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Cryosphere and Hydrology


The objective of this project will be concentrated on two parts. First, this project will monitor glacier and frozen ground dynamics in the Pan Third Pole region (PTP) by the synergistic use of multi-platform earth remote sensing as well as in-situ observations. Second is to establish multi physical-based distributed models to inverse other key elements of cryosphere dynamic in PTP region, which also aims to analyze the impacts of different cryospheric component changes including exorheic region and upper basin of great rivers basing on multi-mission observations on glaciers, frozen ground and surface runoffs. Cryosphere over PTP is the largest component outside the polar regions, it dynamic and impacts on global changes are essential. In the last few decades, glaciers over PTP generally suffered from quick and heterogeneous degradation at different sub-regions and contribute greatly to sea level risings. Evidence from satellite geodesy presented that glaciers mass loss rate were accelerating in the past few decades along Himalaya. PTP is also called as Asia Water Tower because several great rivers rise from this region, its water supply safety is essential to billions of people. Water volumes for endorheic plateau lakes and surface runoffs experienced quick changes in recent decades. All these indicate the importance of monitoring cryosphere status and dynamic over the PTP and analyzing its impacts to surface hydrology. In the cryosphere key elements monitoring part, status and dynamic of the glacier and frozen ground in each sub-region of PTP including Eastern Nyainqentanglha, Himalayan, Hindu Kush, Karakoram, Pamir, Tien Shan and Inner Tibetan Plateau will be monitored with integrated earth observations including optical and microwave remote sensing as well as in-situ observations. Several new algorithms will be designed for new satellite datasets for deriving cryosphere features. Glacier equilibrium line altitude (ELA), flow rates and mass balance, frozen ground active layer thickness and ice-rich layer lost rates will be derived quantitatively at different sub-regions over PTP with various methods. In the cryospheric key elements modelling and inversion parts, we seek to employ and/or modify several empirical and/or physical-based models for simulating the key elements that can hardly be monitored by either in-situ observation or remote sensing. Afterward, we will perform GCMs to different scenarios of emission (RCPs) to project the fates of the cryosphere over the PTP and evaluating its impacts to the hydrological process in the future. Water supply safety at important irritation systems such as Indus and Yarlung Zangbo River will be analyzed. The primary goals will be: (1) A synergistic analyzing and interpretation of multi-source of optical and SAR images for the purposes of monitoring glacier outlines, summer end snowline altitudes, flow velocities, and height changes over the PTP in multi-temporal scale. (2) Applying multi-mission SAR images to monitor seasonal and decadal frozen ground changing associate with in-situ observations. (3) Inversion of glacier ice thickness, precipitations on glaciers, glacier melting, the albedo of glaciers, frozen groundwater lost rates, and their hydrological effects. (4) Simulate cryosphere fate over PTP and analyze its impacts to surface runoffs with different scenarios of radiative forcings. (5) An integrated OVGE platform for multi-dimensional visualization, geospatial analysis, dynamical modeling and decision-making for geological and environmental processes. Under the funding support from the National Basic Research Program of China (973), National Natural Science Foundation of China (NSFC), Hong Kong General Research Funding, European ERC Consolidator Grant, and Horizon 2020, this project will be implemented based on the planned schedule. The potential deliverables will include new developed methodologies and an integrated OVGE analysis prototype.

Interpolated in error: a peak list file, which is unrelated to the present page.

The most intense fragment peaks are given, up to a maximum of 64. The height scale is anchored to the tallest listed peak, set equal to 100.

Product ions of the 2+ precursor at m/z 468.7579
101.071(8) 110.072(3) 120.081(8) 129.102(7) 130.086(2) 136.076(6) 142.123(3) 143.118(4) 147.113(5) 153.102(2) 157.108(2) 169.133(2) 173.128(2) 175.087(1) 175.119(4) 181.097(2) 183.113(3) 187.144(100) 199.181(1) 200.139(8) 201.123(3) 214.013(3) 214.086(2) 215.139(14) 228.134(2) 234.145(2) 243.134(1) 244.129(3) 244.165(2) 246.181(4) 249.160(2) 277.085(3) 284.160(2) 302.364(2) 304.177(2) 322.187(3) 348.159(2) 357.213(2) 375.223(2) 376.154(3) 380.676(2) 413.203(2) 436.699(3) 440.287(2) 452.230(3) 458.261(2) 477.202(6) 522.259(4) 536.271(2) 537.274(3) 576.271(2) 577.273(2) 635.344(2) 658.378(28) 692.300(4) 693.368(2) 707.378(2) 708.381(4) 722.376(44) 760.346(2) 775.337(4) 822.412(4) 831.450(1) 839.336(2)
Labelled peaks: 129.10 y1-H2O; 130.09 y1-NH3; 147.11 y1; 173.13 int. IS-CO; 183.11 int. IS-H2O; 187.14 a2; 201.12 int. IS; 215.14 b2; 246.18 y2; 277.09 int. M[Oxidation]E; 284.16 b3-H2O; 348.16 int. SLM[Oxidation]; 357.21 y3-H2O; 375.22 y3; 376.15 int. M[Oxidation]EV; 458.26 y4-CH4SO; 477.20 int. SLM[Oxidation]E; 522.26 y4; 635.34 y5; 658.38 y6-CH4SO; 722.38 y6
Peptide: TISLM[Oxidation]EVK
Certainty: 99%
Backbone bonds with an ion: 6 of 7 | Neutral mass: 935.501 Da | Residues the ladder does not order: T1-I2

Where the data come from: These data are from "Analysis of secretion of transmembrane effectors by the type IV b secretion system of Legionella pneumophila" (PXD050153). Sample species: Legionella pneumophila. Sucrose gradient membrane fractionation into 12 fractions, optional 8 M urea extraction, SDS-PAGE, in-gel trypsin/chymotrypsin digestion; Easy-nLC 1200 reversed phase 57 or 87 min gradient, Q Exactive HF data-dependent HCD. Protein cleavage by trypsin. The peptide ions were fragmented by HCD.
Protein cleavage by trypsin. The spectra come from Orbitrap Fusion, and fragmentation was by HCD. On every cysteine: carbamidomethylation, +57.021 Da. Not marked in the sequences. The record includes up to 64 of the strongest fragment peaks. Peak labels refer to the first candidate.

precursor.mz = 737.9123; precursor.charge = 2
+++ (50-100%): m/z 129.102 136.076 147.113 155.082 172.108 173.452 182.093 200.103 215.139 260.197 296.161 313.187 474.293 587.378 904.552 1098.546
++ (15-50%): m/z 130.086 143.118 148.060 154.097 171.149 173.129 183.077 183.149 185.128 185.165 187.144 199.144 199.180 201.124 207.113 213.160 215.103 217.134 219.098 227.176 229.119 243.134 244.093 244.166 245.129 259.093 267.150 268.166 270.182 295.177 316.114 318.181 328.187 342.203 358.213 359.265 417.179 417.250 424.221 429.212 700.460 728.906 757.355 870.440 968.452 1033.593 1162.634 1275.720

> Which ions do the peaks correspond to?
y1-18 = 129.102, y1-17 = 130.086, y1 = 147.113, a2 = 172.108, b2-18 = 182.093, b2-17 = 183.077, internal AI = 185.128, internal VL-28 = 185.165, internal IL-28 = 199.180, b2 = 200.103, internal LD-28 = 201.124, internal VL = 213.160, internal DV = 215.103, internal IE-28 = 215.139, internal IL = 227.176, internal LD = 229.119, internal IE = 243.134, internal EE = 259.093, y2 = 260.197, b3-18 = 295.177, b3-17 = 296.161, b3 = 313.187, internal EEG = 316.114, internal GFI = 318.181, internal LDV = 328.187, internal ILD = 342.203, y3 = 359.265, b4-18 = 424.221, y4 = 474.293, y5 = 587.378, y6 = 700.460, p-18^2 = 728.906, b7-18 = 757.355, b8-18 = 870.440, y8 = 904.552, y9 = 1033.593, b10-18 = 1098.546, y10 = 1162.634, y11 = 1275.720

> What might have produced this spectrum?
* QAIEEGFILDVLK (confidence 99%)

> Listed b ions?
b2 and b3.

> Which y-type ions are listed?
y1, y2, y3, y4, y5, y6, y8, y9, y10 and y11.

PI Europe
Dr. Andrew Hooper, School of Earth and Environment, University of Leeds, UK
PI China
Prof.. Hui Lin, The Chinese University of Hong Kong, CHINA